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Extension Method to Flatten Any Recursive Collection

Sometimes I wan’t to iterate all items in a recursive collection structure, e.g. the Controls hierarchy of Web Controls or Windows Forms Controls.

Instead of coding a “flatten” method for each collection type, I’ve written a small extension method Flatten that allows you to easily recurse any structure:

/// <summary> /// Flattens any recursive collection into a single list of all items. /// </summary> /// <typeparam name="T">Type of items in collection</typeparam> /// <param name="collection">Root collection of T items</param> /// <param name="recursor">Selector that returns the sub collection of a given item</param> /// <param name="predicate">Predicate to apply to each item before returning it</param> /// <returns>List of all items</returns> public static IList<T> Flatten<T>( this IEnumerable<T> collection, Func<T, IEnumerable<T>> recursor, Func<T, bool> predicate) { // Container for results var result = new System.Collections.Generic.List<T>(); // Queue of yet unprocessed collections var queue = new Queue<IEnumerable<T>>(); do { // Process current collection foreach (T control in collection) { queue.Enqueue(recursor(control)); if (predicate == null || predicate(control)) result.Add(control); } // Go to next or exit if done if (queue.Count > 0) collection = queue.Dequeue(); else return result; } while (true); }

The usage of it is simple:

IList<Control> allControls = Controls.Cast<Control>().Flatten(c => c.Controls.Cast<Control>(), null);


To avoid the ugly Cast<Control>() calls, you can define overloads of Flatten that works directly on ControlCollection. The reason why Cast is needed is that ControlCollection does not implement IEnumerable<Control>.

Executing a LINQ query asynchronously

Sometimes I want to execute a costly LINQ query in parallel with other tasks or maybe in parallel with other costly queries. This can be useful, e.g. if you need to load a lot of lookup data not related to eachother.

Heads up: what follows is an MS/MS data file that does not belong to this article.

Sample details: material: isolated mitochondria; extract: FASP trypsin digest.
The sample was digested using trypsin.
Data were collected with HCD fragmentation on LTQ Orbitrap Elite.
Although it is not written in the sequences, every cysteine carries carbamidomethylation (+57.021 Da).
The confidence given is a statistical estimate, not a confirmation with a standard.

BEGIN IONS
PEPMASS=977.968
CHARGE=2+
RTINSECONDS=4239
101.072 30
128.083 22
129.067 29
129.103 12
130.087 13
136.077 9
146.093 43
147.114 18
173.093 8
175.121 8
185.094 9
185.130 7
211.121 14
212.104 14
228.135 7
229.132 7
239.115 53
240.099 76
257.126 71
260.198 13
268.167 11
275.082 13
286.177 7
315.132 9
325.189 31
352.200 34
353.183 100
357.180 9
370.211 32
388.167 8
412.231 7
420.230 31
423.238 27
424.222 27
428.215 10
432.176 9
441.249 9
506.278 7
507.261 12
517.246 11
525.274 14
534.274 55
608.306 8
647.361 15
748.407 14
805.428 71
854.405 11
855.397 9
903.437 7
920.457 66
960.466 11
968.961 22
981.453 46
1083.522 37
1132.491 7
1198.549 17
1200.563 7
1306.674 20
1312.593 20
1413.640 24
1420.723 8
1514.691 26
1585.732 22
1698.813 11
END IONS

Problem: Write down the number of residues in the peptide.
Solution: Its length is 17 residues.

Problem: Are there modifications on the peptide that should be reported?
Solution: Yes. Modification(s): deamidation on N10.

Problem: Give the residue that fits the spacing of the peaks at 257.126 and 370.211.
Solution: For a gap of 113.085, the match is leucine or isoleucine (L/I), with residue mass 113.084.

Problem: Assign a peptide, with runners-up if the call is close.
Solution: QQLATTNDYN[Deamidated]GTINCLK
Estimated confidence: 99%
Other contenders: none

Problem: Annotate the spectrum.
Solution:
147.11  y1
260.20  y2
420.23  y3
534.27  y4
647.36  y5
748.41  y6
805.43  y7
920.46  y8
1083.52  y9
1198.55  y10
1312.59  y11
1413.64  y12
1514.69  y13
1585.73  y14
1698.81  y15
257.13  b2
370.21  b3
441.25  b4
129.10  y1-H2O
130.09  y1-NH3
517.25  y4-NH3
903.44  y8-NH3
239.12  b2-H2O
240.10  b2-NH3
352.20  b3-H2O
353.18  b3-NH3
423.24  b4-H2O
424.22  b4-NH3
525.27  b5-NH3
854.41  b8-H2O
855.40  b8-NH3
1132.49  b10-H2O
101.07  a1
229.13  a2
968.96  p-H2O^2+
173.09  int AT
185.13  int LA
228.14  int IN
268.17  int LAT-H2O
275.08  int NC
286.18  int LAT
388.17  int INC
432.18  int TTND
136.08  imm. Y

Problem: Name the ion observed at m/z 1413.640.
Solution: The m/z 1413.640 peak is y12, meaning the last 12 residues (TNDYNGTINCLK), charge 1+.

For that, I’ve made a small extension method:

public static Func<T[]> Async<T>(this IEnumerable<T> enumerable)
{
  System.Diagnostics.Debug.Assert(!(enumerable is ICollection),
  "Async does not work on arrays/lists/collections, only on true enumerables/queryables.");

  // Create delegate to exec async
  Func<IEnumerable<T>, T[]> work = e => e.ToArray();

  // Launch it
  IAsyncResult r = work.BeginInvoke(enumerable, null, null);

  // Return method that will block until completed and rethrow exceptions if any
  return () => work.EndInvoke(r);
}

The usage is then very simple as illustrated by the following code snippet:

// Define some expensive query
IQueryable<string> myExpensiveQuery = context.SystemLog.Where(l => l.Timestamp >= DateTime.Today.AddDays(-10));

// Start async processing
Func<string[]> waitForQueryData = myExpensiveQuery.Async();

// Do a lot of other work, e.g. other queries

// Need my query result now, so block until it's ready and get result
string[] myQueryResults = waitForQueryData();

If the query throws an exception you will get it in the waitForQueryData() call.